Given the short duration and self-limiting nature of the condition, antibiotic therapy is generally not recommended. A Swedish meta-analysis of eleven randomised control trials reported that, versus placebo, antimicrobial therapy reduced the duration of intestinal symptoms by only 1.3 days (95% CI 0.6-2.0 days) (Ternhag 2007). A further review by the National Institute of Health and Care Excellence (NICE) reported that antibiotic treatment with erythromycin cleared the bacteria from stool samples rapidly, but had no effect on the course of the disease (NICE 2009).
Problems exist with antibiotic-resistant species of campylobacter, largely due to antibiotic use in animals (Gallay 2007; Lehtopolko 2010). However, antibiotic therapy should be considered for patients with severe disease or at risk of severe disease. Patients with severe disease include individuals with bloody stools, high fever, extra intestinal infection, worsening or relapsing symptoms, or symptoms lasting longer than one week (Ruiz-Palacios 2007). Patients classified as at risk of severe disease include the immunocompromised, the elderly and pregnant women. NICE supports this, suggesting that antibiotic therapy may be indicated if any of the following occur (NICE 2014):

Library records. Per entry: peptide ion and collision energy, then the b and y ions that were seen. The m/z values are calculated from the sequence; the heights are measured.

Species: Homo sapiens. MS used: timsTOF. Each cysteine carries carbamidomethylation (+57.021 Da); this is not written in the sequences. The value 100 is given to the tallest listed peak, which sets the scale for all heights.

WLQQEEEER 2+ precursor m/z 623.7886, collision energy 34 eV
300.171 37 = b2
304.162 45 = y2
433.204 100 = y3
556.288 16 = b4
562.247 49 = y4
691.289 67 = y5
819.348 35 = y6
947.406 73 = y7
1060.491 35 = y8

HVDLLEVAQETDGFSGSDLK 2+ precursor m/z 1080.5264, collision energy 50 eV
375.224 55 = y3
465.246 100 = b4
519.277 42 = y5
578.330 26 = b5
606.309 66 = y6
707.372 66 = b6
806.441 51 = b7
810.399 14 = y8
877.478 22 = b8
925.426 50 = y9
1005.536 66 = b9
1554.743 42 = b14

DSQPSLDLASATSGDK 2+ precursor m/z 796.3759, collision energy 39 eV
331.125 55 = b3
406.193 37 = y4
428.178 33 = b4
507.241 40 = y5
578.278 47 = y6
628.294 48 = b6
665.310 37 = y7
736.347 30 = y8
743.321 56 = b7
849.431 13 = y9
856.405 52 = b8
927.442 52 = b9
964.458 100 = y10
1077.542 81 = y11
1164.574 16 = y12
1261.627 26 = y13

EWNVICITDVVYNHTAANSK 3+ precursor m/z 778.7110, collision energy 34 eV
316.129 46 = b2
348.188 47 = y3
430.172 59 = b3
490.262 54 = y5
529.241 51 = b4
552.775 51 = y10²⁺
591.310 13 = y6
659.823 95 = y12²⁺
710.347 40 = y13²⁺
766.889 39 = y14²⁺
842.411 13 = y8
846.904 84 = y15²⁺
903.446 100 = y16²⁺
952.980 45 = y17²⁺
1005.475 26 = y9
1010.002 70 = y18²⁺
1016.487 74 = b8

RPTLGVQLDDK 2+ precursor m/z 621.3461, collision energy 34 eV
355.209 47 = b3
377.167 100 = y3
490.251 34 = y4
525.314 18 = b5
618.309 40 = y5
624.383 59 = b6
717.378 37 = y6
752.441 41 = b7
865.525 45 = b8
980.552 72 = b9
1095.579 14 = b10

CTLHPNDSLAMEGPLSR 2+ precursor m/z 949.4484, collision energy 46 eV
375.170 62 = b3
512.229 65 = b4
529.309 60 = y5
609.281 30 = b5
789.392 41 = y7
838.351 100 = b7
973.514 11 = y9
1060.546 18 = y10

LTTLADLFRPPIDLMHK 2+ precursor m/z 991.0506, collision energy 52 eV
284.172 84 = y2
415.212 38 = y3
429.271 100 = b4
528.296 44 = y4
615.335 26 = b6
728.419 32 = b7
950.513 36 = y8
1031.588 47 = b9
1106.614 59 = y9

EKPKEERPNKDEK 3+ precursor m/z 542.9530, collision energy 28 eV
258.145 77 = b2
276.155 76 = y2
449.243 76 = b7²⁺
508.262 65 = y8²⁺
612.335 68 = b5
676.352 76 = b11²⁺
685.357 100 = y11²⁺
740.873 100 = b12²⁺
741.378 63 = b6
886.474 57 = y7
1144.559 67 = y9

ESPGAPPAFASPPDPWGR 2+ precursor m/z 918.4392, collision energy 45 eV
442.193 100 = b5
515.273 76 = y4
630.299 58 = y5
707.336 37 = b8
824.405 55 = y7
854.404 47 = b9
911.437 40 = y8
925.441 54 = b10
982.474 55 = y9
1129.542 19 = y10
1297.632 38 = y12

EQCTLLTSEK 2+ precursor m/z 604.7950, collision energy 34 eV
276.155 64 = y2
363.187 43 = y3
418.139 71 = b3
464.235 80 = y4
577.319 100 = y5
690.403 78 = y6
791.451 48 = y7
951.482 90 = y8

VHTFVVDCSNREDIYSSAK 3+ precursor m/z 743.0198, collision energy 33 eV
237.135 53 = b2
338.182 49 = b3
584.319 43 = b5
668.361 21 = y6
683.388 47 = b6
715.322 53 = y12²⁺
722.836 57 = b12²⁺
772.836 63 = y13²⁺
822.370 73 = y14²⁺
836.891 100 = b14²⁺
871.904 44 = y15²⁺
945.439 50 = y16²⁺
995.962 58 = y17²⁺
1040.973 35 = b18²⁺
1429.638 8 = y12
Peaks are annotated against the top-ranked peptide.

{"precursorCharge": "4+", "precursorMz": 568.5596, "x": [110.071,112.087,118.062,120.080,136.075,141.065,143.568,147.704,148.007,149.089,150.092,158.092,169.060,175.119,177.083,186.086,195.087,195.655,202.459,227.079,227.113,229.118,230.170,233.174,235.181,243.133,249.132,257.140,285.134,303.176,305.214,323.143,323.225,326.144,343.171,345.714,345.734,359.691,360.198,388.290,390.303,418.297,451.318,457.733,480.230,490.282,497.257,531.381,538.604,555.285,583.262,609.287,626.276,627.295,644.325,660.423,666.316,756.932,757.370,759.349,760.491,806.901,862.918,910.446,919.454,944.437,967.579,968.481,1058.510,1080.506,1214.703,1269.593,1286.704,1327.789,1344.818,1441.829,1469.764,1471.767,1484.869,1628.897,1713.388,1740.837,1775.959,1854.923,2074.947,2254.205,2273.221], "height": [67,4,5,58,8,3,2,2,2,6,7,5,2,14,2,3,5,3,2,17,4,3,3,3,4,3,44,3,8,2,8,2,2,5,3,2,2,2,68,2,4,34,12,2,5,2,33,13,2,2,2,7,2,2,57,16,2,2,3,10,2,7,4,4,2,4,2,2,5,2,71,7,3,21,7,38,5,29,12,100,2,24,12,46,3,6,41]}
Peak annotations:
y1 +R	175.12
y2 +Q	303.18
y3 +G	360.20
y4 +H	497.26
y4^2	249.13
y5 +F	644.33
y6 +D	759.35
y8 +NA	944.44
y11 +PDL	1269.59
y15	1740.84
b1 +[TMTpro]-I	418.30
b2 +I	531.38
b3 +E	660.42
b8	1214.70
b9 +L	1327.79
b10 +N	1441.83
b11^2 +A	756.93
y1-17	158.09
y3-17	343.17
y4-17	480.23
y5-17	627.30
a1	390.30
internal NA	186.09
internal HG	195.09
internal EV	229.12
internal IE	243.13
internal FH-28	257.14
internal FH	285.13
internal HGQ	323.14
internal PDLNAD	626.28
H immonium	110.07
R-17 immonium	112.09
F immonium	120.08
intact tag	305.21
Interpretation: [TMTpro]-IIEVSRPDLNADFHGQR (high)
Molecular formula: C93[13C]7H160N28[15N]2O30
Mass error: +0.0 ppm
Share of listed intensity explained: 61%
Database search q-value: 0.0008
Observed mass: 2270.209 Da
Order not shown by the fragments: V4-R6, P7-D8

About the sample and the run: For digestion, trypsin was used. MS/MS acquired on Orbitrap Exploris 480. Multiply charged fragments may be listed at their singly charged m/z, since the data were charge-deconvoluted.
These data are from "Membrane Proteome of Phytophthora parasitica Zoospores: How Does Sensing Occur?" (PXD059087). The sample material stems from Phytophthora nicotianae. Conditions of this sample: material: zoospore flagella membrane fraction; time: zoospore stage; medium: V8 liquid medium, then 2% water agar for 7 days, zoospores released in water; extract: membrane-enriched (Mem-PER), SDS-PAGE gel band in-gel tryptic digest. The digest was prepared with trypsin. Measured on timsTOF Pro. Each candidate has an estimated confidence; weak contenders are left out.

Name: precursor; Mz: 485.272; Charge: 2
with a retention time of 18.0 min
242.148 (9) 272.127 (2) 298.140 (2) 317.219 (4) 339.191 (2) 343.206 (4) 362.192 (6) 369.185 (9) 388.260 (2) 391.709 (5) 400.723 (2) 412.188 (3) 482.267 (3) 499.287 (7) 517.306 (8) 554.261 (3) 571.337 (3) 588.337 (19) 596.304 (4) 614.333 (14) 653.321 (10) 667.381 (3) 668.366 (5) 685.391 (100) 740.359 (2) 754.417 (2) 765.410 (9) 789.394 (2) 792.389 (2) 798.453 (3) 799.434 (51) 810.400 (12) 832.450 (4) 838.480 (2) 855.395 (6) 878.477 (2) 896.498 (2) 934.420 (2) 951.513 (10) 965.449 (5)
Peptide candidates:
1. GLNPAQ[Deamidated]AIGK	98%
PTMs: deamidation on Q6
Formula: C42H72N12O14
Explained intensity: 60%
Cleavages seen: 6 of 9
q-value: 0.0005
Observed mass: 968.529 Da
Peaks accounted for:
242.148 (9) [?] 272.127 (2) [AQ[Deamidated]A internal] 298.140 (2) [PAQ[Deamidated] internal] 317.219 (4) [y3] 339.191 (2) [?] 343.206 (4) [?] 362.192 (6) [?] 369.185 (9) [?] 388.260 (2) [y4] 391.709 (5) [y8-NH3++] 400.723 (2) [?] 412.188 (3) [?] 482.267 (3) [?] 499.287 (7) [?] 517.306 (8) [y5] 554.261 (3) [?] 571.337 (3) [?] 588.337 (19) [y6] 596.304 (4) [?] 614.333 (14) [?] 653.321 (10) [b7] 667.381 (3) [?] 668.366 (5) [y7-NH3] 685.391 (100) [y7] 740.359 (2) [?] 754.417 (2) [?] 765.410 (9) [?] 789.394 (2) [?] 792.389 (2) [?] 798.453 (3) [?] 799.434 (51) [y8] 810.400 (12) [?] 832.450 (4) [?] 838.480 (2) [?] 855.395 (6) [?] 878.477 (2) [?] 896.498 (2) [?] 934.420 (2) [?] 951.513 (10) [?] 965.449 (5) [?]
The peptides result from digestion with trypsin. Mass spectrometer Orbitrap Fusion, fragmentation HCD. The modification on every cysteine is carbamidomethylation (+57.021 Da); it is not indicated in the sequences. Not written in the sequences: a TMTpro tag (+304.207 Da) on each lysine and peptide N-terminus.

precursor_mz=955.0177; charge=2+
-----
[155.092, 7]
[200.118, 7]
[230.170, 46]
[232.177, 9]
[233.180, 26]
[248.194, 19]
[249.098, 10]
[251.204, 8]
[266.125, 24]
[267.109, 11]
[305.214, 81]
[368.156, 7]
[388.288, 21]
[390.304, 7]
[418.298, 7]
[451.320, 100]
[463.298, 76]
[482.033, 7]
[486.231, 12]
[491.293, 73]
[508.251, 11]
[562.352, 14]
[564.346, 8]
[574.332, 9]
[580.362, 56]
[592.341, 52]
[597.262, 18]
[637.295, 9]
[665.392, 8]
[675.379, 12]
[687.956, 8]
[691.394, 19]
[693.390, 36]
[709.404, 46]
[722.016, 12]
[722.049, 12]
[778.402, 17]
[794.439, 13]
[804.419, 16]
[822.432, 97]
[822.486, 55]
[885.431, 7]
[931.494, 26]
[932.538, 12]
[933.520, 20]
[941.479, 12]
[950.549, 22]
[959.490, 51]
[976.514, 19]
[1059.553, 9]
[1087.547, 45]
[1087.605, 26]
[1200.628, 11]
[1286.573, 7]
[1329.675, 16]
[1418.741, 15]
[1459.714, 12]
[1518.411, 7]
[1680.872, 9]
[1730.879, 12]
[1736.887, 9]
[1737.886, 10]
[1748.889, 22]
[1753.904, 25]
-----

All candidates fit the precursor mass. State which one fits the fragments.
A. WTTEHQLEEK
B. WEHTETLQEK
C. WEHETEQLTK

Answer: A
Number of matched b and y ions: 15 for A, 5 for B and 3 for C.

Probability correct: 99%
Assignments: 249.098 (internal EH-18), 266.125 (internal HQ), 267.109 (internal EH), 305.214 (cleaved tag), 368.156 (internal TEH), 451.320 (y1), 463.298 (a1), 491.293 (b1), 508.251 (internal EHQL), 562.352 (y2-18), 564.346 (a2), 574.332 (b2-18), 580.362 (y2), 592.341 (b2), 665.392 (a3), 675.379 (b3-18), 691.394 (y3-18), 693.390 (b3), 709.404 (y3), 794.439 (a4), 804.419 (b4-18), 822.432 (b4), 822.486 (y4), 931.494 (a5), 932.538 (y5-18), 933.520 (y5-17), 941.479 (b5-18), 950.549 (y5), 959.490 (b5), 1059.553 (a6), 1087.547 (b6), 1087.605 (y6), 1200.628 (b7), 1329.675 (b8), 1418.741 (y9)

- High fever
- Bloody diarrhoea
- More than eight stools daily
- Worsening clinical condition
- Illness for over a week
Should an antibiotic be required, azithromycin and erythromycin are the most effective agents against campylobacter in the UK, with a single 30mg/kg dose of azithromycin early in the disease proving just as effective as a 5 day course of erythromycin (Vukelic 2010). The British National Formulary recommends a combination therapy of clarithromycin with ciprofloxacin as an alternative.
There are a number of complications of campylobacter infection. Acute bacterial gastroenteritis has been linked with the onset of irritable bowel syndrome in around 15% of cases – this is termed post-infective IBS (Smith 2007). Further complications include Reiter’s Syndrome (a form of reactive arthritis characterised by urethritis, conjunctivitis and arthritis), and the neurological condition Guillain-Barre Syndrome.
In summary, campylobacter jejuni is a gram negative, spiral shaped bacteria that colonises the mucous membranes of the gut. This colonisation produces a self-limiting illness characterised by fever, cramping abdominal pains and diarrhoea. Infection is diagnosed via detection of the bacteria in a sample of faeces. The mainstay of treatment is rehydration – antibiotics are rarely indicated.